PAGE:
Bridget Conley poses a challenging question, that is, for us to think about our own research practice in which we face people who have lived through violence and conflict. She asks Does it matter if the subject of mass atrocities is named as: an ethnic, national, racial or religious group; civilian; population; perpetrator, victim, [...]Continue Reading →
The South Sudanese people made extraordinary sacrifices to achieve independence two and a half years ago. That makes their leaders’ abject failure to build a viable South Sudan since then all the more galling. Now, a political crisis imperils the nation. But there is a silver lining: The turmoil could give South Sudan the opportunity to reset the national agenda. The country’s leaders cannot afford to squander this moment, and their first task is a sober appraisal of what has gone so disastrously wrong.Continue Reading →
Any political process must take into account South Sudan’s unique and painful history. The biggest task is an all-inclusive national discussion on what it means to be a nation. The political elites should listen to the wisdom of pastors and civil society leaders, who are insisting that the politicians return to the path of dialogue and healing. The road to a viable state lies in national reconciliation.Continue Reading →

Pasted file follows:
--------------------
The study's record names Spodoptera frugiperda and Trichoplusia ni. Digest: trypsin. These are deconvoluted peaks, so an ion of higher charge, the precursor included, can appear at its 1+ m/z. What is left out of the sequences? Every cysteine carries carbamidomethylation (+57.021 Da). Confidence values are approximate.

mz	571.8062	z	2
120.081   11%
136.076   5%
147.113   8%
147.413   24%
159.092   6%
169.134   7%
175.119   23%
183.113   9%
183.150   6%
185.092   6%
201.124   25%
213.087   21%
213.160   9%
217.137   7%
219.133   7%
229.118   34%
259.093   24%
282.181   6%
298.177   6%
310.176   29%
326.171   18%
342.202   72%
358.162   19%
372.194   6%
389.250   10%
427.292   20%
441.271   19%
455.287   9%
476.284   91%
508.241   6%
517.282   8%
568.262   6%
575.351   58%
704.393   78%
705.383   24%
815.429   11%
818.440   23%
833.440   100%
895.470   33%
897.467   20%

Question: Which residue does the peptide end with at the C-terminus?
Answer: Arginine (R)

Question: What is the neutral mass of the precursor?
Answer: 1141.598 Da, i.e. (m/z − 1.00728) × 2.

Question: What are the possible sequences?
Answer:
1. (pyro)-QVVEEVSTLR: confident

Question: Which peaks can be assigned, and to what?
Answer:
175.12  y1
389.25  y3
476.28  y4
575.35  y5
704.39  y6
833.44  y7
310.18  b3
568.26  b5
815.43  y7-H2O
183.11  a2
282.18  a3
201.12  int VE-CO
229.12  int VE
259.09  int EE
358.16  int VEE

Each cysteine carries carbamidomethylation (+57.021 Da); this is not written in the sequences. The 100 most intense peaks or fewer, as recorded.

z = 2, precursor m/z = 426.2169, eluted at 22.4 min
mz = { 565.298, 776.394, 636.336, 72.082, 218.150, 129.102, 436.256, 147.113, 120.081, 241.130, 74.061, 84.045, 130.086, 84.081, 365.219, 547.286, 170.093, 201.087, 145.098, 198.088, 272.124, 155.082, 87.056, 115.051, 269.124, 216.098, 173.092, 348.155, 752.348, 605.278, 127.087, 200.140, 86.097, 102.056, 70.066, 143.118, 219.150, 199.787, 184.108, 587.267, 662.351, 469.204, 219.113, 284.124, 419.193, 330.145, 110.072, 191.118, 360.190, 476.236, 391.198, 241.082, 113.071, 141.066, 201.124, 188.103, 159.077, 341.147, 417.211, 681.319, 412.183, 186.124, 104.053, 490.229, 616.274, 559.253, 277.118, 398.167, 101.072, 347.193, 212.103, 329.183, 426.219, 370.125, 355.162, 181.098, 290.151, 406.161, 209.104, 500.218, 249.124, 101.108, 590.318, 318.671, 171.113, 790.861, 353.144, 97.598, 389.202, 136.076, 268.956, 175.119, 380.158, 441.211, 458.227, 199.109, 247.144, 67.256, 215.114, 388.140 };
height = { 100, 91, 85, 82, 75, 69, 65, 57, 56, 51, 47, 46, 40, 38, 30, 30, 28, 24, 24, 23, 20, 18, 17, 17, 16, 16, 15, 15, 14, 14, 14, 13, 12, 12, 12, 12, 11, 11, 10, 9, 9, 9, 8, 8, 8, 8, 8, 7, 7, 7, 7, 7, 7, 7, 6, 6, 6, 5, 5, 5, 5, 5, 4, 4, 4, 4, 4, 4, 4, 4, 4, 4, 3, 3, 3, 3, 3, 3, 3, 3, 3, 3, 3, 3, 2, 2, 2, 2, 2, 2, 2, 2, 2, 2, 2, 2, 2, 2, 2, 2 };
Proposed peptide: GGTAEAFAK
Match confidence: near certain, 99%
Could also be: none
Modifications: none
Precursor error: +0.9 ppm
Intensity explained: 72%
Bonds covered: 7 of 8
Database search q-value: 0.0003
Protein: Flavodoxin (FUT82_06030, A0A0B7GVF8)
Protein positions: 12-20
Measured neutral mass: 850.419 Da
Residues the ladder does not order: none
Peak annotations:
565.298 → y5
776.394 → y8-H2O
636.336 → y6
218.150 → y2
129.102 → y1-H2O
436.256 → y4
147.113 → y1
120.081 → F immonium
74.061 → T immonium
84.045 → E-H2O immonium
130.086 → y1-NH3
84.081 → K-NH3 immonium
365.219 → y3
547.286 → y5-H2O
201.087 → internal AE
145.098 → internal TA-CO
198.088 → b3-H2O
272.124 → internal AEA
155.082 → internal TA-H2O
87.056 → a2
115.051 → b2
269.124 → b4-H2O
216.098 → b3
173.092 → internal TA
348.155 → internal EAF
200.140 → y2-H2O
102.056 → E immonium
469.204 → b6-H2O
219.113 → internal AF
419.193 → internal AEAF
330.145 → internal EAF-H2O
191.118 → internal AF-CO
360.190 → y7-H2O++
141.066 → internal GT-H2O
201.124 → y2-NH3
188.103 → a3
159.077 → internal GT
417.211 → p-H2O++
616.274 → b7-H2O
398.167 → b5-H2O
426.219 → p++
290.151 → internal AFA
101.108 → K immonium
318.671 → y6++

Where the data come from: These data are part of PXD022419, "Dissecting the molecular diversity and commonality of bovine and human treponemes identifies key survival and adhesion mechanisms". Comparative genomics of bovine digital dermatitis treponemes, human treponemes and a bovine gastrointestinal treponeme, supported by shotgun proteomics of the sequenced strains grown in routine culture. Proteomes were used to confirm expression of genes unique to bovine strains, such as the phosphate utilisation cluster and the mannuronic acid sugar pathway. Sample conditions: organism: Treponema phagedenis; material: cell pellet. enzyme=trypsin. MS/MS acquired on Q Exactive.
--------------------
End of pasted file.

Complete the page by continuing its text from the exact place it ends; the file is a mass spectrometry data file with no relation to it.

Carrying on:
Raoul Hilberg’s work on the Holocaust introduced into historical analysis of atrocity a set of subject positions borrowed from the language of criminal law—perpetrator and victim—augmented with a term to capture those whose actions and inaction elude juridical distinctions, bystander. These “subjects” along with rescuer and survivor form the characterology of genocide as inherited from [...]Continue Reading →
This piece was originally published by The New York Times on December 18, 2013.
When France decided to send soldiers to the Central African Republic on Nov. 26, it did the right thing for the wrong reason.
France, the United Nations and the African Union dispatched some 4,000 troops soon after the French foreign [...]Continue Reading →
It would be unreasonable to argue that there are inherent contradictions between the idea of protecting “civilians” and protecting “populations”—and yet today there is an effort to separate these terms for political reasons. In this essay, we look at some of the subtle differences between these two subjects of mass atrocities, and address why, at [...]Continue Reading →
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